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Don’t be unequally yoked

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What is the Bible is talking about when it says, “Don’t be unequally yoked”?  It conjures up the image of a big cow and a little cow yoked together but the big cow doing most of the work. I have often felt that way during my ministry career – it’s no way to run a partnership between two peo…
By Seth Barnes
weddingWhat is the Bible is talking about when it says, “Don’t be
unequally yoked”?  It conjures up the image of a big cow and a little cow yoked together but the big cow doing most of the work. I have often felt that way during my ministry career – it’s no way to run a partnership between two people.
 
The phrase is most frequently applied to marriage as in, “don’t marry nonChristians.”  But it has nuances that go far beyond that most basic of litmus tests. It has a lot to do with why you’re here on this earth and where you’re going with your life.  What do you believe about God and how important is that to you really?
 
If your values are kingdom values, that is, if you believe in
an open home, a faith-filled perspective, in covenantal friendships, and
in a lifestyle of worship and outreach, then you’ll want to find someone else who lives their life the same way. After all, if you’ve absorbed that way of living deeply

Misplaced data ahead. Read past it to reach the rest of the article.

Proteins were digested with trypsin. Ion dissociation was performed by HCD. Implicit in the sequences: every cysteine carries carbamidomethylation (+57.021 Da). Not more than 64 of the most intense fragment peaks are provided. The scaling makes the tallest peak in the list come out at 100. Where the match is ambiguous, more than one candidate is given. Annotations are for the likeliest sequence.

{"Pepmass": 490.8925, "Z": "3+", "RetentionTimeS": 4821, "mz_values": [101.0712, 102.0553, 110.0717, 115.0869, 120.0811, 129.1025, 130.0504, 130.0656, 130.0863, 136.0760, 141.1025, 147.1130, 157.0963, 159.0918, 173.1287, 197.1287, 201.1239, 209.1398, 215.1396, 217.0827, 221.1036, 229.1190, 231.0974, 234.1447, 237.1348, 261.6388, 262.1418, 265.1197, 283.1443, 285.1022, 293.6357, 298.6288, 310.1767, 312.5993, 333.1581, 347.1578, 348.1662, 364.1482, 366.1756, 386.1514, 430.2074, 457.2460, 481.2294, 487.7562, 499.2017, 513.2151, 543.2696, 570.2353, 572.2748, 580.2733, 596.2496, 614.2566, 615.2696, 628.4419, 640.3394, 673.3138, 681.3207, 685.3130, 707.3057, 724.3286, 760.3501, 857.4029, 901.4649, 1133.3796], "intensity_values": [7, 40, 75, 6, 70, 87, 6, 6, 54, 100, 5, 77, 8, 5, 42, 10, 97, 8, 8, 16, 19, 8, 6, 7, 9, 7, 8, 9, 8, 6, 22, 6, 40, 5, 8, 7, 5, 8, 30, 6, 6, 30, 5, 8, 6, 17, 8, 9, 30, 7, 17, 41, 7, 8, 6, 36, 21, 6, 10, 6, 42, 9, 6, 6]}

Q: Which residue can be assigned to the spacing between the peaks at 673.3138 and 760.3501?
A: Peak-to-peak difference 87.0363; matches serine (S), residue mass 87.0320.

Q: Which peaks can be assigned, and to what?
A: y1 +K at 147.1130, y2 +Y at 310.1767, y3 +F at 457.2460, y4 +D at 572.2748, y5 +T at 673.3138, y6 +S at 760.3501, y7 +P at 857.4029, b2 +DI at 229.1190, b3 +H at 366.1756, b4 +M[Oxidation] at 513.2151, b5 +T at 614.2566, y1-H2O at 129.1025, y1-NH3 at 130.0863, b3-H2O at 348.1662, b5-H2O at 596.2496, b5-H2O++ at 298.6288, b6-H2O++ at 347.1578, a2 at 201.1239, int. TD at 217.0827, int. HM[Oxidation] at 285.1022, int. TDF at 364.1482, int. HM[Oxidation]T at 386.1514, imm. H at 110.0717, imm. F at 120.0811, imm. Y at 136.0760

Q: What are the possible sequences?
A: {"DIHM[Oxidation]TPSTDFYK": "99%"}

into your spirit, but you’re partnered with a mate who is resistant or
even indifferent, your relationship isn’t going to be a happy one.
 
Yesterday I blogged about Dennis and Zwakele, a couple who though they come from very different backgrounds, are equally yoked because of their kingdom perspective. Nationality is not a significant part of their value system, but citizenship, as in kingdom citizenship, is of essential importance.
 
Now that my kiddos have entered a season of extreme eligibility, we’ve been thinking a lot more about such matters.  This past weekend Estie just arrived in town to introduce us to a young man who seems to like her a lot.  You can bet that I asked him a lot about the kingdom and the things that are important enough to him that he’d die for them.  In Estie’s value system, thankfully, I get to help determine what “equally yoked” means.  Years ago she gave me a small key with a note attached to it explaining that she was giving me the key to her heart and that when at last she went to be married, I could then give the key to her future husband.
 

The biggest cross-cultural gap in marriage one can face is not people from two different countries.  Rather, it’s the gap between a
kingdom-minded believer and an agnostic or a “social Christian.” Inevitably the believer will
either convert the agnostic or be dumbed-down by him or her. There is
no middle ground for someone whose life and worldview has been
transformed by Jesus and his way of doing life.  Such a union would indeed define what it means to be unequally yoked.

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